Q&A - Hal Cannon on Nothin' Lastin'
D.N. What role does music play in your life?
When I gave up on religion in my teens, I concluded that I was spiritually retarded. Ever since I’ve been on quest to find meaning. For years I got caught up in the wonder of exploration, bringing back cultural trophies like a big game hunter.
In the end, I’ve found the most meaning, the most mystery, in music. I love music for all its emotion but I don’t need music to be happy. Don’t need its adrenaline to get me up to dance through life. Don’t need it to fight a political or social battle. I need it for basic spiritual sustenance. No apologies.
D.L.: What do you consider to be your talents?
H.C.: I have two talents and many deficiencies. For some reason I’ve been blessed with an unlimited well of music that bubbles forth from some unknown deep spring. Melodies and words flow. I don’t question it, nor do I take it for granted. I wish I would have valued it earlier in life.
The other talent is forging small creative collaborations. I’m not so good maintaining long-term management, so projects with other artists that have a sell-by date are best. I delight in working with fellow musicians, cooking up arrangements, making recordings and figuring out album designs. With Nothin’ Lastin,’ one of my favorite collaborations was creating the music videos to be released before the album came out. You can look them up on YouTube. I loved this aspect so much that the public release of the album will be a screening of those four music videos with a little party to celebrate the video artists.
D.L.: So, what can music do to help the world along?
H.C.: Music is where the magic happens. I’ve seen people whose minds are riddled in dementia revived by a song. I’ve thrilled with others as artists do the impossible by bringing people together in joy through music.
When we released the song “Silver Dove,” it was shared with a family who recently escaped Afghanistan. They are currently trying to find a way to America from Tehran. Teresa and I were invited to meet them on a zoom call where they practice English each week. Two young women in the family, both doctors, looked me in the eye and repeated a single line from this final song on the album. The song is all about dreams for a better world. This line they both knew by heart goes, “where woman walk freely, and hold their heads high.” I wrote the song after traveling and singing in a totalitarian country that borders Afghanistan. They wanted to thank me for those words, that shared vision. Because of those dear women I started working to get the song out on social media in countries where freedoms are limited. I don’t know what it means to go viral but 80,000 people watched and listened to the song.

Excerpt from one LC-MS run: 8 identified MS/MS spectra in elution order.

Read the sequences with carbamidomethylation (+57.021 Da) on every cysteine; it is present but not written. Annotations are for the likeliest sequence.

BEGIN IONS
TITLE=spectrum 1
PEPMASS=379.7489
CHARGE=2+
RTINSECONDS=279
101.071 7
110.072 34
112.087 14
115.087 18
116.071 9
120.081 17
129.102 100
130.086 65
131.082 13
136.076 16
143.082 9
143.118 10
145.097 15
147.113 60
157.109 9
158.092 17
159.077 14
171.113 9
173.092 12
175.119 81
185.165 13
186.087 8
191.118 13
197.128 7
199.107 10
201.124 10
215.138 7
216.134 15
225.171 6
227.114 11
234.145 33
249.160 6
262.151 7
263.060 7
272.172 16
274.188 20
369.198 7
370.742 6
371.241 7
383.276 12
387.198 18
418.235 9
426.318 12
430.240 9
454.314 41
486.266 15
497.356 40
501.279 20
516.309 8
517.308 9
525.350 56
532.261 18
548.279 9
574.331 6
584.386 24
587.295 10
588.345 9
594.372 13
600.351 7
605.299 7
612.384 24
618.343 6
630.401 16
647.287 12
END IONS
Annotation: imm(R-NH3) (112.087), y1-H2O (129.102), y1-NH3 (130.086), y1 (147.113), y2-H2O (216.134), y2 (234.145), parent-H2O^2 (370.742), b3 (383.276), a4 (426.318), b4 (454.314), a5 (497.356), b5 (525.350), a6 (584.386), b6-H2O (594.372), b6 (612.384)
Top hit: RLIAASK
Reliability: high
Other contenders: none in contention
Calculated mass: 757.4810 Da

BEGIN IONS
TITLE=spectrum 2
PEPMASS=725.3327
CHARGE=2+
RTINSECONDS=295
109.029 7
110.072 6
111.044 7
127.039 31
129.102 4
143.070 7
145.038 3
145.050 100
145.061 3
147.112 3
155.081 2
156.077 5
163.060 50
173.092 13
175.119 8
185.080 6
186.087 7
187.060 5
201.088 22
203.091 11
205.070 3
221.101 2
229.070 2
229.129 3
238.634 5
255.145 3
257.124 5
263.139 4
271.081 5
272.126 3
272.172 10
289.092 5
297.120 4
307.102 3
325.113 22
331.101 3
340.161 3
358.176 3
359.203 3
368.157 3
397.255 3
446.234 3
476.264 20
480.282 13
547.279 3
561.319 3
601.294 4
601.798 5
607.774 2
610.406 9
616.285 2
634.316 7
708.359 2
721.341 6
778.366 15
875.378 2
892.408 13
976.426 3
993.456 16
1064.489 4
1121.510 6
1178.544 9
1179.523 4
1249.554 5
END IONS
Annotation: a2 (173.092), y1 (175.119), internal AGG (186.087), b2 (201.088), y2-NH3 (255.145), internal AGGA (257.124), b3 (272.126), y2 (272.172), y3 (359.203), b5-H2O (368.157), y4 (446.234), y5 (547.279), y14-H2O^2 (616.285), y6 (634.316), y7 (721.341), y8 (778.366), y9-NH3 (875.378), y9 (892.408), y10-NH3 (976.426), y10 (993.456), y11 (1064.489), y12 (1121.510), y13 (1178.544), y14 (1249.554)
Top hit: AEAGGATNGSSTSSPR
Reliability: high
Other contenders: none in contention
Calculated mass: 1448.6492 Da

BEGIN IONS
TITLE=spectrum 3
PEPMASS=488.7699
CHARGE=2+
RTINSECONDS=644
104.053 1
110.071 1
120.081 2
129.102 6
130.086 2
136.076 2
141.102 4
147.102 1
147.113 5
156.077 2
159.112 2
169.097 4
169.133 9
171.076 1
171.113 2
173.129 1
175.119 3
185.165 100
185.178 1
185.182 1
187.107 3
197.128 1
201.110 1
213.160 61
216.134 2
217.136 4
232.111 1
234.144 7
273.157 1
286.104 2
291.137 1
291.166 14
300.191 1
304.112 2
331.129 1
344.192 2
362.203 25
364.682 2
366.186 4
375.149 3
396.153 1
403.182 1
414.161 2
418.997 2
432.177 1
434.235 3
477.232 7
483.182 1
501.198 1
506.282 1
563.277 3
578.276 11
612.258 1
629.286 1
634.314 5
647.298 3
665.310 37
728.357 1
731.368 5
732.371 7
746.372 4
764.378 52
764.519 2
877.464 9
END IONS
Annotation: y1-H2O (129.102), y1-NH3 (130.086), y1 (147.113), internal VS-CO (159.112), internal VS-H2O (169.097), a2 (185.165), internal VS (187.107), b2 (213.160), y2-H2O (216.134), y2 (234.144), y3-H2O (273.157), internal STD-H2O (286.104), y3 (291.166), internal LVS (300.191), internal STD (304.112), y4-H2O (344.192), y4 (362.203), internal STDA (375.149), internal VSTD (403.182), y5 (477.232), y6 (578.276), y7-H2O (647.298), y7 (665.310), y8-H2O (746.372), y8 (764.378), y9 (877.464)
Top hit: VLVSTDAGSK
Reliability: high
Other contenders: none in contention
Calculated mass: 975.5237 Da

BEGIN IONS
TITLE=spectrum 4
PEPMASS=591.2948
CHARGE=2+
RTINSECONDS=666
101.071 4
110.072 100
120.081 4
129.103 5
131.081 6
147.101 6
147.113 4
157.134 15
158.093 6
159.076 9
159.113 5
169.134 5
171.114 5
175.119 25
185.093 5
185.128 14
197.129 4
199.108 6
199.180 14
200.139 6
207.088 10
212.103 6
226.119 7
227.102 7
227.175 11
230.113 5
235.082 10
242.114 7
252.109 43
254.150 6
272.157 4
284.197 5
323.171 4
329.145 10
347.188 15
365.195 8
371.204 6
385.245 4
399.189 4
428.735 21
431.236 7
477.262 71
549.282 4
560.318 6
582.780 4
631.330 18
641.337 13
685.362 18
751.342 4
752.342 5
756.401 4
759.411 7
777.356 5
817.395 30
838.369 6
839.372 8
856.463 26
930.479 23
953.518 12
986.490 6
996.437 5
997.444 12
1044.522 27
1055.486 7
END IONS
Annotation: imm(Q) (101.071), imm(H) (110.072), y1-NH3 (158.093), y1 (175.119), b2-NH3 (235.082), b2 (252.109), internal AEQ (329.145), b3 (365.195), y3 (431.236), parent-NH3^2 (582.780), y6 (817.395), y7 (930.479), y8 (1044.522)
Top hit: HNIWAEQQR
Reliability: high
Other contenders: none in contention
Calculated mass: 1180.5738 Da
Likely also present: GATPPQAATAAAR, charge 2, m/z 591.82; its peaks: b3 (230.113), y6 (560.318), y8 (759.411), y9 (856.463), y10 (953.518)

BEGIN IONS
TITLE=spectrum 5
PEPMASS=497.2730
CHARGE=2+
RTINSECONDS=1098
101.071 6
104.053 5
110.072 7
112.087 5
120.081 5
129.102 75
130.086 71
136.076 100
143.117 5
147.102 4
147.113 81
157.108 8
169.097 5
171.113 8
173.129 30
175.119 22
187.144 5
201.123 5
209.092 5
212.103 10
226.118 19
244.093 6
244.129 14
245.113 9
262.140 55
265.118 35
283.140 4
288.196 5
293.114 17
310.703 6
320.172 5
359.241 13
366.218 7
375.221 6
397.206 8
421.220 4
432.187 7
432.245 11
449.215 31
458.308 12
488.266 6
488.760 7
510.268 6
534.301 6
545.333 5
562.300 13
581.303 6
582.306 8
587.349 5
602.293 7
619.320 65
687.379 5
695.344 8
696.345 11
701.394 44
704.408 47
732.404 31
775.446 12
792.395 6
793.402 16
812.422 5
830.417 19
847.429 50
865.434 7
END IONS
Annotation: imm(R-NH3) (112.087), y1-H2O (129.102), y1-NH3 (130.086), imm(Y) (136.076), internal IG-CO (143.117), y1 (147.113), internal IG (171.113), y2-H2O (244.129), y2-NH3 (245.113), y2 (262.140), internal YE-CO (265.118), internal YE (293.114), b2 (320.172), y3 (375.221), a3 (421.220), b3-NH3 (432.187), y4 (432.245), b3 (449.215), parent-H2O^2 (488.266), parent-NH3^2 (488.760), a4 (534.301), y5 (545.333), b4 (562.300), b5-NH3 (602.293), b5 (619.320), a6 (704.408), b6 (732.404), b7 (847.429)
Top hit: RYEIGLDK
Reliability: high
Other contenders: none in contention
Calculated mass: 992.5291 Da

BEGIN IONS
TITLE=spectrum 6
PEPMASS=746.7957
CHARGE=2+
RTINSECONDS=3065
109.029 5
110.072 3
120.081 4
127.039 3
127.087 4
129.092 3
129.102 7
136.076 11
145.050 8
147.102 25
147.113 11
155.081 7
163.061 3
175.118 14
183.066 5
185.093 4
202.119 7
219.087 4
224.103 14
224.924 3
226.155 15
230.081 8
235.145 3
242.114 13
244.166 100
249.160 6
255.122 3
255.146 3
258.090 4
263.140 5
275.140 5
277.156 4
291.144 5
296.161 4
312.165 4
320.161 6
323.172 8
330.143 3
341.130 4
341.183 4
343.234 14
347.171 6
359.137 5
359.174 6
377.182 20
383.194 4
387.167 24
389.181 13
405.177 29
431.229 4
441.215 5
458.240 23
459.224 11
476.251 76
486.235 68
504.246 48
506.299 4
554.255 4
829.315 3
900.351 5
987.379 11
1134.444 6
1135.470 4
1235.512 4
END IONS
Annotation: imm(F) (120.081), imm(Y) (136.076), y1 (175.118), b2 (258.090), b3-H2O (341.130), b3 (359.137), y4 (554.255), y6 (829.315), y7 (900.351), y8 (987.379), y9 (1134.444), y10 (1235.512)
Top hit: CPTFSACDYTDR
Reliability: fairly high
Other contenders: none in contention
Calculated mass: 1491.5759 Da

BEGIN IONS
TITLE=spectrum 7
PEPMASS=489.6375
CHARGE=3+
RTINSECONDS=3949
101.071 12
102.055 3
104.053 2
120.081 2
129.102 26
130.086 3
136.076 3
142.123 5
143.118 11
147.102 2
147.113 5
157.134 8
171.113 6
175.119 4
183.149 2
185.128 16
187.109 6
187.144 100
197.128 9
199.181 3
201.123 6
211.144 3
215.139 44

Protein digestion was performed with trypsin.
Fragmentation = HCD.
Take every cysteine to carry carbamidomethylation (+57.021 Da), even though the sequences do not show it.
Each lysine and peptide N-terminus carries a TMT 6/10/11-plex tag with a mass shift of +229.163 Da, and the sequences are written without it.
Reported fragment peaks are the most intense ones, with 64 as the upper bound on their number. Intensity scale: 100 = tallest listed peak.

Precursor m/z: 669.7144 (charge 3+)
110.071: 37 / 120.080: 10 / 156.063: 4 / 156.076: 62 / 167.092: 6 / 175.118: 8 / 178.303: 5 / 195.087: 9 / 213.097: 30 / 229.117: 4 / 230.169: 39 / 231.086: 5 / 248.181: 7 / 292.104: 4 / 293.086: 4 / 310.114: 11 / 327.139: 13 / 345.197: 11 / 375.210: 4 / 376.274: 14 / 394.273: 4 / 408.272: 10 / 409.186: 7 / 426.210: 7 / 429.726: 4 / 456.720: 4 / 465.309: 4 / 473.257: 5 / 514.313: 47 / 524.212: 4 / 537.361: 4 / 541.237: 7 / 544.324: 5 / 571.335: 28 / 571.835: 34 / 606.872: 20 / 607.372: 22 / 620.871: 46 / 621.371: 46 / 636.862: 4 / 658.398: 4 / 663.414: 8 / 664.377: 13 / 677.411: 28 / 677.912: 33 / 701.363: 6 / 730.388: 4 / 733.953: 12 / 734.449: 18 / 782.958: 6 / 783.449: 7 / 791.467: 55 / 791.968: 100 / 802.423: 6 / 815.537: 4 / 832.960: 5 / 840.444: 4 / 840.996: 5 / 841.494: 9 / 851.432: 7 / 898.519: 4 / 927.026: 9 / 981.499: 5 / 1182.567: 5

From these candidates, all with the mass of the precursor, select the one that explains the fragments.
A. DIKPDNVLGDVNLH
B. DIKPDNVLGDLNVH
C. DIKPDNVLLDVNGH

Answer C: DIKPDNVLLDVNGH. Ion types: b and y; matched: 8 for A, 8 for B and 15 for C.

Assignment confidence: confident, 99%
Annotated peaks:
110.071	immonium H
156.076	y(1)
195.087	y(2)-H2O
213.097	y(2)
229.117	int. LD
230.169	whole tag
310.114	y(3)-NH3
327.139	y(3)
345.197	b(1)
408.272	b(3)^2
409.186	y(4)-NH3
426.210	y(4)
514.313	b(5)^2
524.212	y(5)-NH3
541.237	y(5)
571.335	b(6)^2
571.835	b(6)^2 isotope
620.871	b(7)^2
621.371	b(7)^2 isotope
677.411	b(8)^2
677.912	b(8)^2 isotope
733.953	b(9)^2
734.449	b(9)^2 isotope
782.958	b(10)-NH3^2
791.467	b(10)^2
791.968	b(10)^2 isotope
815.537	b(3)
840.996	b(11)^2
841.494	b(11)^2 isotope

D.L.: You look old, like a damn sage. Do you think the spirit calcifies like our old worn-out bodies?
H.C.: Thomas Jefferson famously said, “Life is for the living.” I’ve always refused to support AARP because they are such a powerful lobby to take away scarce resources for the young and energetic. On the other hand, I see beautiful and energetic young musical artists who are doing very little to take music forward. Also, I see people in my generation dreamily reliving puberty in the music they listen to. And yet I’m around people every day who look like they have one foot in the grave but have minds and hearts as fresh as saplings in the spring. There are also young people, not necessarily glamorous, who are making divine music.
A couple days ago I did a stress test for my heart. As part of the process, an ultrasound took images of my heart beating both slow and fast. Along with the images were closeup sounds of the heart pumping blood from various positions on my chest. When I heard these, almost industrial sounds of pumping blood, honestly, it was sloshing around, it was so beautiful, the song of my heart. I almost came to tears.
Here I am, seventy-four years old, living with this same heart every day, rarely taking any account of what it does. It never takes a break for a smoke. It doesn’t go on vacation or on strike. It just keeps working. When it finally stops, I’ll stop. It was like I was hearing that part of my voice for the first time. I was overcome with gratitude. I can’t speak for others but no, my spirit has not calcified.
D.L.: This has veered off into the philosophical much more than I thought it would for a bunch of simple-ass songs. Do you have hope for the world?
H.C.: I do. There is so much evidence that the world is falling apart and yet I do have faith that great things rise from the ashes, just like in Paul Zarzyski’s lyrics to the song on the album, “Riding Through the Burn.” We all know things are out of balance, but I truly expect a miraculous righting. I hang out with my grandkids and have been influenced by their trust in the world. Trust in love. Work in love, and it will take us far.